NEW YORK, Feb. 22 -- As WorldCom Inc.'s finances deteriorated, relations between chief executive Bernard J. Ebbers and finance chief Scott D. Sullivan became so strained that Ebbers began referring to the diminutive Sullivan as "short man" and did independent research to justify more aggressive revenue targets, a former WorldCom official testified at Ebbers's criminal trial Tuesday.
Former head of investor relations C. Scott Hamilton also provided jurors with another glimpse of Ebbers's demanding manner of running the telecommunications company, describing him as "abrupt and curt" with "good attention to detail."
Prosecutors have called on Hamilton, who reported to Sullivan and worked closely with Ebbers on investor presentations, to bolster Sullivan's contention that Ebbers was both intimidating and intimately involved in key financial decisions, including WorldCom's efforts to boost its bottom line with accounting tricks from 2000 to 2002.
Hamilton, who took the stand late in the day, has not yet testified about his or Ebbers's possible connection to the scheme, but he has already made it clear to the jury that Ebbers, 63, had quite a temper.
As the person listed on the company Web site as the contact for investors, Hamilton said, he sometimes got dubious e-mails, including one from an individual who offered to buy the company outright. Hamilton told the jury that he could tell from the e-mail that "this was one of those crazy people," so he passed the offer on to the company's general counsel rather than bother Ebbers directly.
Shortly thereafter Ebbers came storming in. "He cursed at me, told me not to effing ever do anything like that again. He told me that if there was an effing offer to buy the company, I'd better take it directly to him," Hamilton said.
Ebbers is charged with securities fraud, filing false documents with Securities and Exchange Commission and conspiring to boost WorldCom's bottom line. But Ebbers's defense team contends that Sullivan orchestrated the fraud and is falsely implicating Ebbers to reduce his own prison time. Sullivan, so far, is the only witness to directly link Ebbers to the scheme to make unannounced changes to the way the company recorded revenue and to hide operating costs as capital expenditures.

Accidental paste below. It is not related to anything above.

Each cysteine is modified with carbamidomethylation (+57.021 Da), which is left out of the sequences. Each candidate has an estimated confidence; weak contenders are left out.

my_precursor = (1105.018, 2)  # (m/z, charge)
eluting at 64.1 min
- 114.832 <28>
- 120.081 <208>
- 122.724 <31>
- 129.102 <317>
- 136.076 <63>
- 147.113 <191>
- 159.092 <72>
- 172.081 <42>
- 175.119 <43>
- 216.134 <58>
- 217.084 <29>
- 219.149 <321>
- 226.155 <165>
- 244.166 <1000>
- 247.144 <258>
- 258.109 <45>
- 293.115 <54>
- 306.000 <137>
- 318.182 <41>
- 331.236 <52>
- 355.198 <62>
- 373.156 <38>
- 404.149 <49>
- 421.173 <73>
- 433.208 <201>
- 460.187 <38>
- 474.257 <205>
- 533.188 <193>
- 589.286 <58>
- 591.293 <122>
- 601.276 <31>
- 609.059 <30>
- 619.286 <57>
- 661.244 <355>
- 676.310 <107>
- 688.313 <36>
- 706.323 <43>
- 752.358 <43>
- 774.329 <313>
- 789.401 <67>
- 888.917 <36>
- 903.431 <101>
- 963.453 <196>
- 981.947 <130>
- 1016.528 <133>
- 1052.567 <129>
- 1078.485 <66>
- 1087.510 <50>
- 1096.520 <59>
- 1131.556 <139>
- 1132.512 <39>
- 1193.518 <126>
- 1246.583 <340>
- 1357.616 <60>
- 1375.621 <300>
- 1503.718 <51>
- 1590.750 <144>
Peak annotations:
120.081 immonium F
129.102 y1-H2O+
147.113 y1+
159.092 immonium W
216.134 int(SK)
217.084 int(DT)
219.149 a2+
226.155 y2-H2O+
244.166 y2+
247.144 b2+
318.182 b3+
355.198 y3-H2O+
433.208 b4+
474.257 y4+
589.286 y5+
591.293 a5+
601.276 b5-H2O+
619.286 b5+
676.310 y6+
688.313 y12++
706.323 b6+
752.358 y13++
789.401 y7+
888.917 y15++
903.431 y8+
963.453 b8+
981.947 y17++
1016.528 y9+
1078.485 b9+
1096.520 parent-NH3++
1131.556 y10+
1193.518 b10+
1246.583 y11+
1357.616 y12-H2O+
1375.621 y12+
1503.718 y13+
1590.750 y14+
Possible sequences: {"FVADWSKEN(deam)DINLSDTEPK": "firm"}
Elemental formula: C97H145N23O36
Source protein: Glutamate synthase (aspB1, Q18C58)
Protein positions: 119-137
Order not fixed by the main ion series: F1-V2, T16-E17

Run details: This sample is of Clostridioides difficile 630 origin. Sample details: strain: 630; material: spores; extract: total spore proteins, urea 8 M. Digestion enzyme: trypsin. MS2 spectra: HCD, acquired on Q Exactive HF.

But Hamilton described Ebbers as deeply involved in the process of setting guidance for Wall Street analysts on what kind of revenue and earnings growth to expect from WorldCom. The investor relations chief said Ebbers and Sullivan often disagreed, with Ebbers wanting higher targets and having final say over all announcements. During one particularly bitter 2002 battle, Ebbers showed Hamilton charts he had prepared personally. "He said he had done additional research and this had showed that Scott Sullivan was being too conservative," Hamilton said.
WorldCom filed for bankruptcy protection in July 2002 and now does business as MCI Inc. of Ashburn.
Much of the day was spent on testimony about unannounced changes that WorldCom officials made to the way the company reported revenue and Ebbers's possible knowledge of them. Former accounting manager Lisa Taranto testified that she and her staff personally delivered copies of the company's monthly revenue reports to Ebbers's assistant in 2000 and 2001, including versions that included the one-time changes intended to boost the company's publicly reported revenue.
Taranto, who was given immunity from prosecution for her testimony, said she routinely prepared two versions of the monthly internal revenue reports -- a "normalized" version and the higher, publicly reported numbers that included the adjustments. Taranto said she was also asked to prepare "adjusted" versions of two revenue reports specifically for the company's auditors at Arthur Andersen LLP. The versions for the auditors shifted more than $220 million from the accounting changes out of the "corporate unallocated" line item, where it was clearly visible, and divided the money up among WorldCom's many sales divisions, Taranto said.